JSFA

Article http://dx.doi.org/10.26855/ijfsa.2023.12.012

Application of DNA Barcode COI Sequence in the Identification of Common Fish Adulteration

TOTAL VIEWS: 1330

Ruining Kang1, Qingxiang Zhang1, Qing Yang2, Zhengpeng Wei2, Yanbo Wang1, Jinmei Wang2, Lanlan Zhu1,*

1Shandong University of Technology, Zibo, Shandong, China.

2Rongcheng Taixiang Food Co., Ltd, Rongcheng, Shandong, China.

*Corresponding author: Lanlan Zhu

Published: January 22,2024

Abstract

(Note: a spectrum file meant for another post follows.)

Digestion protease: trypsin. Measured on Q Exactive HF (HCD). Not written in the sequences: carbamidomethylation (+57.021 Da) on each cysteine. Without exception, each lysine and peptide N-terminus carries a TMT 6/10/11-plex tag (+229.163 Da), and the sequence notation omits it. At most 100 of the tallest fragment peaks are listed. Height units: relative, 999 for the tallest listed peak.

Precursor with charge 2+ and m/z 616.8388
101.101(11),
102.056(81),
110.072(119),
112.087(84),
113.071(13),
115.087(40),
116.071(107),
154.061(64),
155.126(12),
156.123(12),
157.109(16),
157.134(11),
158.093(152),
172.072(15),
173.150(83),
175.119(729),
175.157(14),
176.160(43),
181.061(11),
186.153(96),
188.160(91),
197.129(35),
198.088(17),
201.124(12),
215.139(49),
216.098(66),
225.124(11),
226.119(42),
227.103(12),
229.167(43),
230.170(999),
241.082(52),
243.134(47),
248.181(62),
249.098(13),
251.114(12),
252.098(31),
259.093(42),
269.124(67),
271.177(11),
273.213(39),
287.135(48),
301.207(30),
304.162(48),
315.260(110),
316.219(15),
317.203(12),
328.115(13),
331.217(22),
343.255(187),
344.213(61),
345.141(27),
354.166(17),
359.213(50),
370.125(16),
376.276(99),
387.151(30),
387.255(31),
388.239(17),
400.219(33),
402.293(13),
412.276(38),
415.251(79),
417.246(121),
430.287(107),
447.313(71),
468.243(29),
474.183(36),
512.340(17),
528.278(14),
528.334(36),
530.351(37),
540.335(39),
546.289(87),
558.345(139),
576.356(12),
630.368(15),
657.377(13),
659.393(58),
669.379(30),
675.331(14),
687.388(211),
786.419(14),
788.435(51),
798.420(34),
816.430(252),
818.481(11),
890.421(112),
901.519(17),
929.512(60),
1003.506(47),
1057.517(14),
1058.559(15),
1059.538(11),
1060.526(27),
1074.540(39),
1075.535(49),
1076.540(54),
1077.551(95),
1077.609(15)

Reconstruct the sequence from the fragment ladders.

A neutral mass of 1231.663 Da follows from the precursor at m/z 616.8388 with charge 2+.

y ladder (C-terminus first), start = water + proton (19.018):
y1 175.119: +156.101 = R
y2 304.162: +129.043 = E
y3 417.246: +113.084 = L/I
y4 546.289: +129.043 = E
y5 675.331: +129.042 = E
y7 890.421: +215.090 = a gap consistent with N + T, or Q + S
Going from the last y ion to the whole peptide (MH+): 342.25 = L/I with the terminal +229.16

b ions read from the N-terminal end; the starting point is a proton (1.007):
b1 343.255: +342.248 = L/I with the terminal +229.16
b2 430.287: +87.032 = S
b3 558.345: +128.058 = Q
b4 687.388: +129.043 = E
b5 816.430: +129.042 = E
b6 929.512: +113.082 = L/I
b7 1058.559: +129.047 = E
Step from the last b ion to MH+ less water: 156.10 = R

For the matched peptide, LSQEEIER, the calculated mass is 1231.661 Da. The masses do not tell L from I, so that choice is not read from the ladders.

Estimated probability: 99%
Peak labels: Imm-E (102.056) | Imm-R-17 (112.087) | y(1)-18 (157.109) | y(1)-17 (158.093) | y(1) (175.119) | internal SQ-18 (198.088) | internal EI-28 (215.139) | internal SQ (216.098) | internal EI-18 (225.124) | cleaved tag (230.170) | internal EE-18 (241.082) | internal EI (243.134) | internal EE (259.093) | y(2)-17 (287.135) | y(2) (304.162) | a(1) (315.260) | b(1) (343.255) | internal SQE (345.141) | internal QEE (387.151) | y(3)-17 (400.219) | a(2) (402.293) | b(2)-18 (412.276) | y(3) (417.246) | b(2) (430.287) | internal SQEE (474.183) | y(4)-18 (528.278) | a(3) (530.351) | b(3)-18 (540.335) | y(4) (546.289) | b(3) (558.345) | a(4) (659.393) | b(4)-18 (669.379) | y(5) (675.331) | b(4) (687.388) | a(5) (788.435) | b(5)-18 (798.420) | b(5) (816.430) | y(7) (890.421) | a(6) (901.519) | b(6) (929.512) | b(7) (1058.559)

Objective: In order to reduce the adulteration of fish products and ensure the rights and interests of consumers and their lives and health, this study draws on the research results of bioinformatics and molecular biology and uses DNA barcode COI sequence for analysis. Establish a technical system for the identification of the origin of common fish varieties in the market, in order to provide technical support for the quality assurance of fish products. Methods: DNA barcoding technology was used in this study with the mitochondrial cytochrome oxidase subunit I (COI) gene as the target locus. DNA was extracted from samples of 7 commercially available fish species. PCR was carried out using specific COI primers followed by agarose gel electrophoresis to separate amplified products. The amplified DNA was separated using agarose electrophoresis. This allowed for the determination of the most appropriate annealing temperature for the PCR reaction system and COI primers, based on the observed electrophoretic separation effect. The amplified DNA was then manually sequenced, and subsequently, the sequences were compared and spliced manually. Multiple sequence comparison was used to analyze the homology of the related sequences. Results: COI sequences showed over 98% similarity, with the exception of big-head carp and mackerel sequencing, demonstrating that universal primers are not adequate for freshwater fish like bighead carp and mackerel. The Spanish mackerel, together with other fish, had indeterminate fish mixture components; DNA barcoding technology was found useful in precisely detecting single fish, but not for the identification of fish flesh mixtures. Conclusion: In this investigation, we examined the COI sequences of seven different fish varieties procured from the market, including Spanish mackerel, crucian carp, black carp, clear river fish, mackerel, carp, and bighead carp. Our findings indicate that not all fish items in the market can be identified through the utilization of universal primers for the COI gene. New primers should be designed to optimize the DNA streaking technique. The results from the PCR amplification of DNA extracted from mixed fish meat indicated that, simultaneously, COI was unable to identify mixed fish products using the DNA streaking technique. New universal primers for the COI gene or PCR amplification of double or multiple genes can enhance DNA barcode technology. This improvement reduces fish product adulteration, ensuring market order, and protecting consumer rights and interests.